Seventy years ago this morning, the people of Port aux Basques were still coming to terms with an event that shocked the Commonwealth.
© Photo courtesy Payl Taverner
Captain Benjamin Taverner stands on the deck of the S.S. Caribou in this undated photo. Captain Taverner was one of 137 souls lost when the ferry he commanded was torpedoed by a Nazi U-boat in the Cabot Strait in the early morning hours of Oct. 14, 1942.
The S.S. Caribou, a modern car ferry that ran between Port aux Basques and North Sydney, had been torpedoed during the early morning hours of Oct. 14, 1942.
But on the 70th anniversary, those who truly do remember the ship and its crew are few and far between.
Bob Rose, 87, is one of the few. He now lives in Lewisporte, but grew up in Port aux Basques.
He was in the merchant marine in 1942, working on the Baccalieu. That ship ran to ports around Newfoundland and Nova Scotia.
They went together from Port aux Basques to North Sydney on the Caribou’s final full crossing of the Cabot Strait. The Baccalieu was bound for Halifax after a stop in North Sydney.
“It’s a wonder I wasn’t on it, to tell you the truth,” said Mr. Rose of the Caribou. “If there had been any room on her, I would’ve been on her instead of the Baccalieu.”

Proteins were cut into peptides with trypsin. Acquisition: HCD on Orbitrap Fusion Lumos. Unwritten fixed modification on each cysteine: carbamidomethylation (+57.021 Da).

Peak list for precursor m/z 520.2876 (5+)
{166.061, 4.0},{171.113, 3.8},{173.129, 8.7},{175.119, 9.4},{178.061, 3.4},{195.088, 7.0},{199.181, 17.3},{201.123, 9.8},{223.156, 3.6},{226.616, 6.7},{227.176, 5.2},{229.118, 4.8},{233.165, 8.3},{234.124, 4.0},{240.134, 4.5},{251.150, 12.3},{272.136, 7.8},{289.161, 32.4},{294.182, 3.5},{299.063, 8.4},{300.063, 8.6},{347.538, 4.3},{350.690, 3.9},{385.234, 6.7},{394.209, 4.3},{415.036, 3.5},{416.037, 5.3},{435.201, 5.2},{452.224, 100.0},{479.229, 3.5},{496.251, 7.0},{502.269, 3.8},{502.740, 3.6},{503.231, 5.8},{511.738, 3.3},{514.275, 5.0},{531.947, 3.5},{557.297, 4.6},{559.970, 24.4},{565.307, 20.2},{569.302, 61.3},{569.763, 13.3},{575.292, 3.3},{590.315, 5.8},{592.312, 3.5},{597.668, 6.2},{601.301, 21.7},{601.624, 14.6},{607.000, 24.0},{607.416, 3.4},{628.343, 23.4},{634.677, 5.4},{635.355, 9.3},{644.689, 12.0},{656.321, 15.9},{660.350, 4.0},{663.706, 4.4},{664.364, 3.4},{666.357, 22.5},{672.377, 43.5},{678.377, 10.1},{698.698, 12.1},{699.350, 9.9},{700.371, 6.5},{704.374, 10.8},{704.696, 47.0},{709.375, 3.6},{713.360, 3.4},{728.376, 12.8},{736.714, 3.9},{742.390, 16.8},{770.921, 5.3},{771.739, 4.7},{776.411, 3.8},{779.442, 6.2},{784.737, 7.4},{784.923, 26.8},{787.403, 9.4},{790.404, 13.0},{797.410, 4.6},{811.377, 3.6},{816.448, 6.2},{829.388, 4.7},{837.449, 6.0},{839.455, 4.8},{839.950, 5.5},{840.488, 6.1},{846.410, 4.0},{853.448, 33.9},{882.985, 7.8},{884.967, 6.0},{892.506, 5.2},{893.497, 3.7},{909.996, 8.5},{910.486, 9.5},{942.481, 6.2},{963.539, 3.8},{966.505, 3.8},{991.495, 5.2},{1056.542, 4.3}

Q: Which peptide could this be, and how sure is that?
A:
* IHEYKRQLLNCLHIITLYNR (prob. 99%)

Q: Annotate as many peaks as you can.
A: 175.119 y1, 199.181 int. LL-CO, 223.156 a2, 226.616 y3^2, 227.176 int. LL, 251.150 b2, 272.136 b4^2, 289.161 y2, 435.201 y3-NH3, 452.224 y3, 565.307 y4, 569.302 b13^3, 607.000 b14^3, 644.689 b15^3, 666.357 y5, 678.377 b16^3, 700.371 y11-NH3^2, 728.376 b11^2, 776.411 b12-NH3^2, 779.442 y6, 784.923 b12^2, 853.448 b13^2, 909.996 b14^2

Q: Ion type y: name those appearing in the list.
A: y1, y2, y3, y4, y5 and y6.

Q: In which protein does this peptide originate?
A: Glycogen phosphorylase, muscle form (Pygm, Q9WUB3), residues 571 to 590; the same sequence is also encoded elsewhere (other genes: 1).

Then 17, he had been working for the railroad for about $25 a month. He wanted to go to sea, and the job on the Baccileau was available.
Mr. Rose still remembers pulling out of port in North Sydney on Oct. 13.
“I waved goodbye to Stan Taverner the last day he was alive,” said Mr. Rose. “He was the chief mate (First Officer).”
He was also the son of Captain Benjamin (Ben) Taverner, who went down with the ship along with another son, Harold.
Mr. Rose said there were many father-son pairs on the ship.
“I knew just about every one of them. There was three or four of my school pals and their fathers.”
He rhymes them off as if it was yesterday.
“Captain Ben Taverner, his two sons. There’s George Gale and his son.
Albert Strickland and his son. I could go on and on with that. I knew them all.”
He figures about 40 victims had direct ties to Port aux Basques.
Mr. Rose was still on his way to Halifax when he first got the news from the telegraph operator on the Baccileau.
“He told us the Caribou was gone, and we laughed at him. I thought he was trying to fool us. We didn’t pay much attention to it at the time.”